4. The method of forming an aqueous foamed slurry comprising mixing dry cementitious ingredients and water in a mixing chamber to form an aqueous slurry, ejecting the aqueous slurry from the chamber through an orifice, and introducing a preformed foam into the ejected aqueous slurry immediately as it is ejected through said orifice.

5. The method of continuously forming a foamed slurry comprising the steps of mixing dry and liquid slurry ingredients, passing the mixed ingredients through a reduced orifice and mixing a preformed foam with the previously mixed ingredients at the orifice as the slurry issues from said orifice.

6. A slurry generator comprising a mixing chamber, rotary mixing means in said chamber, means for rotating said mixing means, means for introducing slurry-forming ingredients into said chamber, an outlet orifice for said chamber and means defining an annular inlet passage concentric with said orifice for introducing foaming ingredients into the cementitious slurry as it issues from said orifice.

7. An apparatus for forming a foamed cementitious slurry comprising superimposed mixing chambers, rotor means disposed in said chambers, respectively, means defining an orifice intermediate said chambers, an inlet chamber surrounding said orifice, means for introducing slurry ingredients into the upper of said chambers, and means for introducing a preformed foam into said inlet chamber for admixture with said slurry as it issues from said orifice.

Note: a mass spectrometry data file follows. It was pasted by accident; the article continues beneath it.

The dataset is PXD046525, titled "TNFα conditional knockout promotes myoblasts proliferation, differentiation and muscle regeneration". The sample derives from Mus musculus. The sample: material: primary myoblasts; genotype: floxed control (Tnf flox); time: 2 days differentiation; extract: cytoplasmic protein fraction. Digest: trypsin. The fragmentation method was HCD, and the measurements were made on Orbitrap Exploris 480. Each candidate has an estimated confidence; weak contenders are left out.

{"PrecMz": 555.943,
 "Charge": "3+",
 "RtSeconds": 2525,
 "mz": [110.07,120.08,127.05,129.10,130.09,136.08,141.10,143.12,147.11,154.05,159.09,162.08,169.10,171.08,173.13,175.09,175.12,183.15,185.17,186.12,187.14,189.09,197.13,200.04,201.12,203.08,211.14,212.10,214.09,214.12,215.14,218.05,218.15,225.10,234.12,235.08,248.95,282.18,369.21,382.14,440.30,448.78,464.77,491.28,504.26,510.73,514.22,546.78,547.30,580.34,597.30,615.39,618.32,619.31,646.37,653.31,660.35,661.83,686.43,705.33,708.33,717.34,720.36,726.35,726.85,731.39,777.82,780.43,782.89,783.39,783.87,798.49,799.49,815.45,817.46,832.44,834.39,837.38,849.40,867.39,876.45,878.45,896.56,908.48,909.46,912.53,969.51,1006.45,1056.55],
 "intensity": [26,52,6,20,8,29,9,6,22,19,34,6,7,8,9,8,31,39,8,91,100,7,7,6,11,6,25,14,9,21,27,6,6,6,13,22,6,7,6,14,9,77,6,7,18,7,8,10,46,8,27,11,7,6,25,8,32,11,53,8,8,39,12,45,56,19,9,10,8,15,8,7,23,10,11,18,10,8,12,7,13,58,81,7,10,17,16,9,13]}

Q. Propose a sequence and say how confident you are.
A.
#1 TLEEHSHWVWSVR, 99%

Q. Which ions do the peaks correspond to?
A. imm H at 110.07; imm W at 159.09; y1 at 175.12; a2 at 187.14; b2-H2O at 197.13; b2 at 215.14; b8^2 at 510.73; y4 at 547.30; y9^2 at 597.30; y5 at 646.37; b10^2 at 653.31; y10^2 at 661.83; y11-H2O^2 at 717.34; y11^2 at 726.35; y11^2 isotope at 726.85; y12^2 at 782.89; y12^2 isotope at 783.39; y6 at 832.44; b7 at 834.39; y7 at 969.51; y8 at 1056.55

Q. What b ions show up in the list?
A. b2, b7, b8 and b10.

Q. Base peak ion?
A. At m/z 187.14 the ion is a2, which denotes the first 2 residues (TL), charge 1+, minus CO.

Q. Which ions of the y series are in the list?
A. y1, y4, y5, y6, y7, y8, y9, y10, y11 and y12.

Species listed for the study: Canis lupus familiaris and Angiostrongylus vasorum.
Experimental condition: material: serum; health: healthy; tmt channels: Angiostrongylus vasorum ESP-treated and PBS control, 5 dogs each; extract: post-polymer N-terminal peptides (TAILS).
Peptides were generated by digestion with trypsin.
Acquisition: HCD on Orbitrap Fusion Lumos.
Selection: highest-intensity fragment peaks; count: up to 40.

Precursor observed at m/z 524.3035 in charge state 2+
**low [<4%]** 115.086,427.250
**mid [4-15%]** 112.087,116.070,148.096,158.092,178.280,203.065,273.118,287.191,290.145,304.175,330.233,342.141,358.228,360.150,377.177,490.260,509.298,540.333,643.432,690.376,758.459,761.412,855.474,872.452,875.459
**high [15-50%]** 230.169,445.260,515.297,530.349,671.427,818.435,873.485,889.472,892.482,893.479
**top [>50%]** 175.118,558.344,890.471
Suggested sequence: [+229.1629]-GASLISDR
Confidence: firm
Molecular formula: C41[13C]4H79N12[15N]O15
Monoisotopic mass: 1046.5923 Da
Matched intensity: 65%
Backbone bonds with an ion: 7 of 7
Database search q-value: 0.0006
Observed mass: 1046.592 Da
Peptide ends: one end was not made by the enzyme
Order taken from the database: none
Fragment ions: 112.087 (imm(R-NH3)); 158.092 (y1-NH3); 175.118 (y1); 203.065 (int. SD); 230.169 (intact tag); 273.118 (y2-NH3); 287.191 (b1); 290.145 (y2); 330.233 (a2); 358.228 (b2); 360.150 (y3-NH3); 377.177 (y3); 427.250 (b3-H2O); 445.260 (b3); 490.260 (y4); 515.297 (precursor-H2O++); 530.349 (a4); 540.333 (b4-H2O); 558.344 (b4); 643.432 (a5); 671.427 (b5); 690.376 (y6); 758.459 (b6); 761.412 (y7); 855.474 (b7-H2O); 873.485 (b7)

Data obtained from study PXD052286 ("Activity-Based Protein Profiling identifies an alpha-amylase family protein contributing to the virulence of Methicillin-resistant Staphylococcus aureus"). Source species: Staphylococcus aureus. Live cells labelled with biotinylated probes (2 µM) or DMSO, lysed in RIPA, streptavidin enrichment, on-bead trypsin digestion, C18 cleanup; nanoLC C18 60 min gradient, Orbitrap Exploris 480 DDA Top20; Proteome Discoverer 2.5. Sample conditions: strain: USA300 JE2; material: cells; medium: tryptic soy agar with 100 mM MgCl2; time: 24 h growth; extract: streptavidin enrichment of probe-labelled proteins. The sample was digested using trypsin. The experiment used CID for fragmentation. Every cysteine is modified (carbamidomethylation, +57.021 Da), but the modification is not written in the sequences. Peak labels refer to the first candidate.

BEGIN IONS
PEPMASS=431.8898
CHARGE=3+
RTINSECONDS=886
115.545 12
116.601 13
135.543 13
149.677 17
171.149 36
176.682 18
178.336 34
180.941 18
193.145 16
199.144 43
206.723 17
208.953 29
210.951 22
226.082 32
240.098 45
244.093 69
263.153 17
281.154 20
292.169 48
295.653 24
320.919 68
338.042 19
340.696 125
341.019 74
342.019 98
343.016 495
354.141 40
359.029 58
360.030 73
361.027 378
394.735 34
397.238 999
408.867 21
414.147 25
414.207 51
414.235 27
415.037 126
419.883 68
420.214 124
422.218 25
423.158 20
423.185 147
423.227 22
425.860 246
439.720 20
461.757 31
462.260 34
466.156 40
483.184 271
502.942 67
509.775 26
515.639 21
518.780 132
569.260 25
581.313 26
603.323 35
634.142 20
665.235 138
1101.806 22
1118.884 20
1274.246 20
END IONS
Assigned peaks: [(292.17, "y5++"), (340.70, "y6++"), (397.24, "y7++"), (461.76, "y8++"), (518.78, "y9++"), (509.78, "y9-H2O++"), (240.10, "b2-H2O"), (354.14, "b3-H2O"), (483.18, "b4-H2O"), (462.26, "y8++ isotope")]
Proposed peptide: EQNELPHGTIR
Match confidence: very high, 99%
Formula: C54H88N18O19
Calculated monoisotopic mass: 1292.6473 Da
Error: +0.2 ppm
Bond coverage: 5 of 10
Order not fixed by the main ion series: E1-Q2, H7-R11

8. An apparatus for forming a cementitious foamed slurry comprising a rst cylindrical chamber adapted to receive slurry-forming ingredients, means disposed in the chamber for agitating said ingredients, a second cylindrical chamber axially aligned with the first chamber, means defining an orifice intermediate said chambers and concentric therewith through which a slurry is passed from the first chamber to the second chamber, means for adjusting the size of said orifice, and means for introducing a preformed foam into said slurry as the slurry passes through the adjustable orifice.

9. In a method of forming an aqueous foamed slurry, the steps of forming an aqueous slurry, passing the aqueous slurry through an orifice and introducing a preformed foam into the aqueous slurry at the orifice as said slurry passes therethrough.

10. In an apparatus for forming a foamed cementitious slurry comprising superimposed mixing chambers the upper of which is adapted to receive cementitous slurry ingredients, means dening an annular orice intermediate said chambers, and annular nozzle means concentric with said annular orice for introducing a preformed foam intermediate said chambers for admixture with said slurry as it issues from said orifice.